- We (as do most other publishers) follow the Chicago Manual of Style and The Christian Writers Manual of Style. Neither recommends this practice.
- Other highly respected Christian authors have made a similar decision, so we are not alone. (Max Lucado made a statement online of this decision.)
- Since The Passion Translation is being distributed internationally, we sought to consider other audiences in this decision. Capitalization of deity pronouns is much less of an issue outside the US and in many cases is not desired.
- Once you start, it’s very easy to get lost in all the words that should be capitalized due to a direct or indirect reference to God or any spiritually significant person, place, or thing.
This explanation may not be satisfactory to some, but we want readers to know this decision was made after much thought and prayer. We also trust that this heart-level translation of the Bible will deepen your passion for God as you experience God’s passionate heart for you.
We believe the canon of Scripture is closed and complete
The writers of the Old Testament had many labels for God, but when using his proper name, they wrote YHWH (Hebrew writing often leaves out vowels). Over time, people started speaking Adonai (Hebrew for “lord” or “master”) whenever they came across YHWH in the text so that they wouldn’t accidentally take his name in vain. Whenever you see LORD in all caps, you know that the Hebrew word YHWH is behind it. YHWH has often been dabble com diskuze mistranslated into English as “Jehovah” (a mistaken blending of the consonants for YHWH with the vowels for Adonai). We translate YHWH into English as “Yahweh” to recapture the passion with which King David wrote many of the Psalms, calling on God by his intimate personal name. Martin Luther (in the sixteenth century) had a feel for this intimacy also, choosing to refer to God (in his German translation of the Bible) with the informal/intimate personal pronoun du, which is normally reserved for family and closest friends. The original writers of the Old Testament wrote with passion about a personal God who shared his name with them. That sense was lost over time. We aim to recapture it.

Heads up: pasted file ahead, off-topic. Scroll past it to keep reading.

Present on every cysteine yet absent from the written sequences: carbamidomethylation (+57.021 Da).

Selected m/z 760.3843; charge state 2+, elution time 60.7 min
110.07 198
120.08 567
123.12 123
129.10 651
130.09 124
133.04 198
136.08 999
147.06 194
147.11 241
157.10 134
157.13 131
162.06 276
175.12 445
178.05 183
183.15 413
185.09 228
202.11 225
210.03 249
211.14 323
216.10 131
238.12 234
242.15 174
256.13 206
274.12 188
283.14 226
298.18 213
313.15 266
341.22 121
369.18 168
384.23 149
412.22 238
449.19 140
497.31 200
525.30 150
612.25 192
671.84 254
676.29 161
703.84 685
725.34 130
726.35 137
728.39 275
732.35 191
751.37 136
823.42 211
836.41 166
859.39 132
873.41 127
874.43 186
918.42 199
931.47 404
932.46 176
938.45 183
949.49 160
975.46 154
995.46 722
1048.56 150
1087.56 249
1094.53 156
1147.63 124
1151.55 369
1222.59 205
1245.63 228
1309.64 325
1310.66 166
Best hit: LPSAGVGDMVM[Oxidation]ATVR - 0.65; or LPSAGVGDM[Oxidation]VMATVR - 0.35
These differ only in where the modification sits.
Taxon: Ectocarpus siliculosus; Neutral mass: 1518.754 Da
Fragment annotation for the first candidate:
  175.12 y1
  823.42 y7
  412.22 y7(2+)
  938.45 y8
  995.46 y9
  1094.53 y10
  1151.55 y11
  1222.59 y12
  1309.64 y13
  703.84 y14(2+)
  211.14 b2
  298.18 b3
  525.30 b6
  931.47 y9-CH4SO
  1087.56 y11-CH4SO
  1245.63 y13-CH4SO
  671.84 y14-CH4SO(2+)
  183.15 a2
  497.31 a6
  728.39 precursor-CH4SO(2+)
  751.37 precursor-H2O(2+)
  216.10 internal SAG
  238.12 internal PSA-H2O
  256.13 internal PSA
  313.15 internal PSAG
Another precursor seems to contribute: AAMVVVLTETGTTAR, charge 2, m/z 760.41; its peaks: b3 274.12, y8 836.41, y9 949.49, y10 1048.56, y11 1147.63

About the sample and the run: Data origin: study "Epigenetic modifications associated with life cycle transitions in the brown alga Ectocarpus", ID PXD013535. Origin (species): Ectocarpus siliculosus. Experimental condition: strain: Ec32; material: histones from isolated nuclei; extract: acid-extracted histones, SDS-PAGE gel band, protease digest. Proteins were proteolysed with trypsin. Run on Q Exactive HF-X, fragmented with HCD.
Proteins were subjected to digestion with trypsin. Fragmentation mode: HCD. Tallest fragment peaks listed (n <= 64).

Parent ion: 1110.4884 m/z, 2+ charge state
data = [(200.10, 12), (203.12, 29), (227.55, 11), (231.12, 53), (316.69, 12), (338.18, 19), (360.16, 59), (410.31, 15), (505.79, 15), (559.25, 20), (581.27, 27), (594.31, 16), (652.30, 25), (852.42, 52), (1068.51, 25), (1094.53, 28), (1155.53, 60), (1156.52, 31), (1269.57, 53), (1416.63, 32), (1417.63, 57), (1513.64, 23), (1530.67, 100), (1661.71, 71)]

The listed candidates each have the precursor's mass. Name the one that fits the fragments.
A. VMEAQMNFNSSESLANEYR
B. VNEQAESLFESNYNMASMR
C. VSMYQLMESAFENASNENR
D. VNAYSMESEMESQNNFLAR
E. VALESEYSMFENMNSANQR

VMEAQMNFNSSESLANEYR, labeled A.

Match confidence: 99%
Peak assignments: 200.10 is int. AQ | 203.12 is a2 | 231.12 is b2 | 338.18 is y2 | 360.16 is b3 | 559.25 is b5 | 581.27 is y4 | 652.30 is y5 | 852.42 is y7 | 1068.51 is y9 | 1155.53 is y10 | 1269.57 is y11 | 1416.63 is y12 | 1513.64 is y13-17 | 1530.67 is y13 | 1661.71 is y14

The Bible: We believe the Bible is the only inspired, infallible, authoritative Word of God, inerrant in its original manuscripts, communicating exactly what God desired to communicate to us about himself and his redemptive plan for humankind. The Bible has all authority over issues of faith and life. (2 Tim. 3:16–17; 2 Pet. 1:20–21; Heb. 4:12; Ps. 19:7–11)
Trinitarian God: We believe that there is one God, eternally existing in three persons and in one essential unity: Father, Son, and Holy Spirit. (Deut. 6:4; Mt. ; Jn. )
Known as the tetragrammaton, YHWH has been translated in most English versions as “LORD” (all caps)
Jesus Christ: We believe in the full deity of the Lord Jesus Christ, eternally begotten of the Father and of one being with the Father, who is coequal in power, glory, authority, and dominion with the Godhead; his virgin birth by the power of the Holy Spirit, taking upon himself the flesh and blood of full humanity; his sinless life, who was himself tempted in every way just as we are, yet conquered sin; his miracles, displaying his power and authority over creation while offering a foretaste of the kingdom of God; his vicarious and substitutionary-atoning death through the shedding of his blood on the cross for the forgiveness of sins; his bodily resurrection from the dead after three days as foretold in the Scriptures, the firstfruits of a great resurrection harvest of those who have died; his ascension to the right hand of the Father, where he sits in full glory and power, having all things placed in subjection under his feet by the Father; and his bodily return in power and glory. (Jn. 1:1, 14; Lk. 2:1–21; Acts 2:22–36; Heb. 1:1–4; Heb. 2:9–15; Heb. 4:4–5:2; Gal. 4:4; Phil. 2:5–10; Col. 1:13–20; Col. 2:8–12; Jn. 19–20; Acts 1:9–11; Rev. 20:1–6)